StrmCkr, I'm still going through your thorough replies, and I have a few comments about what you said about fishes:

StrmCkr wrote:you really should read up on obiwans approach to fish finding, it has huge implications as a manual solver and makes complicated fish actually easy.

Can you link to that? I only know one "easy" approach to fishing and it's this:

http://forum.enjoysudoku.com/a-new-view-of-fish-naked-or-hidden-t5017.html?hilit=fish%20subsetsIt does make finding (normal) fishes a lot easier, but it's a lot of work to convert the rows and columns into subset format, which cancels the benefit from my point of view. That's why I don't fish almost at all, even though it would sometimes provide effective openings. I've even made some improvements to that method to make finding finned and sashimi fish easier, but I still don't use it, because it's so tedious and the findings are uncertain. Software would considerably help here, but that would break my pencil-and-paper purism.

So, is there an *actually* easy way to find normal fishes manually? If not, I prefer to use a few more chains to work around them, which has worked so far.

for example x-cycles wont find the finned x-wing below.

Finned X-Wing: 2 c28 r25 fr1c2 fr3c2 => r2c13<>2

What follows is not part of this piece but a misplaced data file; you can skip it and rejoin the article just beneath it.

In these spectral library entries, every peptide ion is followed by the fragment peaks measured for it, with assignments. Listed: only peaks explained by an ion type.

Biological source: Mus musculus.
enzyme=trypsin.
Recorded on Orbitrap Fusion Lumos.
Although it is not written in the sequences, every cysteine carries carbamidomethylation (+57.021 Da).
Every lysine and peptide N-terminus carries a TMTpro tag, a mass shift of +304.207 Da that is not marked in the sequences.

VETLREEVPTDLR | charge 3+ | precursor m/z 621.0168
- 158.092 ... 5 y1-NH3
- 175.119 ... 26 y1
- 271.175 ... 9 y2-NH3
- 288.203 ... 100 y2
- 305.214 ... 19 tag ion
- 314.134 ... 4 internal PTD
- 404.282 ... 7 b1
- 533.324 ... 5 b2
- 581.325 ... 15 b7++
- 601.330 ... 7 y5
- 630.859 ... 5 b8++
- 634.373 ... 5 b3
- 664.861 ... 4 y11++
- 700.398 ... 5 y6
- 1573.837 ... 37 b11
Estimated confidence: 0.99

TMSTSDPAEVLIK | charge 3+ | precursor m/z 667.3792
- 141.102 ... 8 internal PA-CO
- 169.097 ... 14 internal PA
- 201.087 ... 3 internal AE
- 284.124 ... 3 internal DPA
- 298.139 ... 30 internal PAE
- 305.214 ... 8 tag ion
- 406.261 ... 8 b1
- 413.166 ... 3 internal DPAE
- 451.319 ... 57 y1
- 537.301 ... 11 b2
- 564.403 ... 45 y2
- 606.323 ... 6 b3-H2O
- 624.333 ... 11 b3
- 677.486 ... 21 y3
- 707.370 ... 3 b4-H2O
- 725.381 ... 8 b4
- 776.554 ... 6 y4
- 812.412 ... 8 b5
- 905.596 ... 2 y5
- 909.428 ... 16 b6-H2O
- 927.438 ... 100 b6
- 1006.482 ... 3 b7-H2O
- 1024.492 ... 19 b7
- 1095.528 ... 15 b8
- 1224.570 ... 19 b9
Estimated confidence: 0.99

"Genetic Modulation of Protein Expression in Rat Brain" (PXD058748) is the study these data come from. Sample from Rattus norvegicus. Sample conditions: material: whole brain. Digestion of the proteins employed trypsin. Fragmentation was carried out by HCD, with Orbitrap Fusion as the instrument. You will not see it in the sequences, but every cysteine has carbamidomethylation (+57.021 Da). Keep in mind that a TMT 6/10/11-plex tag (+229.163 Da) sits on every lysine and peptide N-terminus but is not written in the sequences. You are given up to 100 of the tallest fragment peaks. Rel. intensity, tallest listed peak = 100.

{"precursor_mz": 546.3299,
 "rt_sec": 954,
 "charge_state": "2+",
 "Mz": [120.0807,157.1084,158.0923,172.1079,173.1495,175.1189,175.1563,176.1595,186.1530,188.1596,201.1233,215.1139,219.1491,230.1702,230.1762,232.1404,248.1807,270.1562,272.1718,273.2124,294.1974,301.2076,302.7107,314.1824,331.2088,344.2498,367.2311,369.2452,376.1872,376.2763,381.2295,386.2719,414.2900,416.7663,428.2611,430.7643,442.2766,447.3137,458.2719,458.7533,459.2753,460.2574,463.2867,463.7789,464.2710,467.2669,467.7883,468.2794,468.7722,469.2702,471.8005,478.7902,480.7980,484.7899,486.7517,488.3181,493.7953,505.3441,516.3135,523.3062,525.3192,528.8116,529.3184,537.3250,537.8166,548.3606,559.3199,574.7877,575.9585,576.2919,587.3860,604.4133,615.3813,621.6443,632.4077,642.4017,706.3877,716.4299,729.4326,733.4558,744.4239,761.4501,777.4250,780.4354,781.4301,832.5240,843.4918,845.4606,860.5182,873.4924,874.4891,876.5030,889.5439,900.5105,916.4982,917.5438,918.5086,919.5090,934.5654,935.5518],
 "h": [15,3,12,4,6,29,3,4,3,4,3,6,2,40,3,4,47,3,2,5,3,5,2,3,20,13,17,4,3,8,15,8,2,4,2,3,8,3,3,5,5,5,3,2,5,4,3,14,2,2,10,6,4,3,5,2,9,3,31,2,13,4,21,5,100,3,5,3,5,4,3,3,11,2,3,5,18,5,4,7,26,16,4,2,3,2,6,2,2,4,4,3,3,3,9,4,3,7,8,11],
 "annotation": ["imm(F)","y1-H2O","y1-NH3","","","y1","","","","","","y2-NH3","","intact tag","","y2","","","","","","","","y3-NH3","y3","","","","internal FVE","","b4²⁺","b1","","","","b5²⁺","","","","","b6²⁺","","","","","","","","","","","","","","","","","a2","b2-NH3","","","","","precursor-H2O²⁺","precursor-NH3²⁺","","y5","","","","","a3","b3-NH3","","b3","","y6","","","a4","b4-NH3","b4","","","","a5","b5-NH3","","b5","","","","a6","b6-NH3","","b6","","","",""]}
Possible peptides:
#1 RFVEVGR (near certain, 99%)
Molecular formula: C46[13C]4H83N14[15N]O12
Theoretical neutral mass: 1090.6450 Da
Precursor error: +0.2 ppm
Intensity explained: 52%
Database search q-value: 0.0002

You mean Hodoku doesn't find it, because it doesn't have X-Cycles? If it did, it would. You just need to use a grouped X-Cycle:

Discontinuous Grouped X-Cycle Type 1: (2)r2c13-r2c8=r5c8-r5c2=r123c2-(2)r2c13 => -2 r2c13

Here's the X-Chain version the same:

X-Chain (Grouped Skyscraper): (2)r2c8=r5c8-r5c2=(2)r123c2 => -2 r2c13

bigger fish can be seen and written as chains: several users are very good at converting and posting large fish logic into chain notation

SpAce wrote:Can you link to any examples? I'd really like to see how it's done. For example, a swordfish with vertices spread into 9 boxes doesn't have any native strong links to work with.

Here is an unfinned mutant jellyfish (4-fish) from #61 of the top1465...

http://forum.enjoysudoku.com/post37073.html#p37073

Thanks for the example, though I guess I didn't pose my question clearly. I'm not an expert on mutant fishes but I've understood that they can usually (always?) be expressed as grouped chains, so I wasn't referring to them when I talked about "bigger fishes that can't be seen as chains". Clearly some bigger fishes can be expressed as chains, especially mutant ones, but that doesn't prove anything about all of them. I'm still pretty sure that some aren't easily converted into chains, and that was my original point. Do you know anyone who can chain a normal 3-3-3-Swordfish spread into 9 boxes?

Mutants are easier to see as chains because their box-based nature typically provides strong links through grouping. That's why I haven't bothered to study them much. Even if I understood them completely, finding the corresponding chains would be much easier and more intuitive for me. I'm more interested in fishing methods for the normal (row/col) fishes which don't seem to have simple chain counterparts.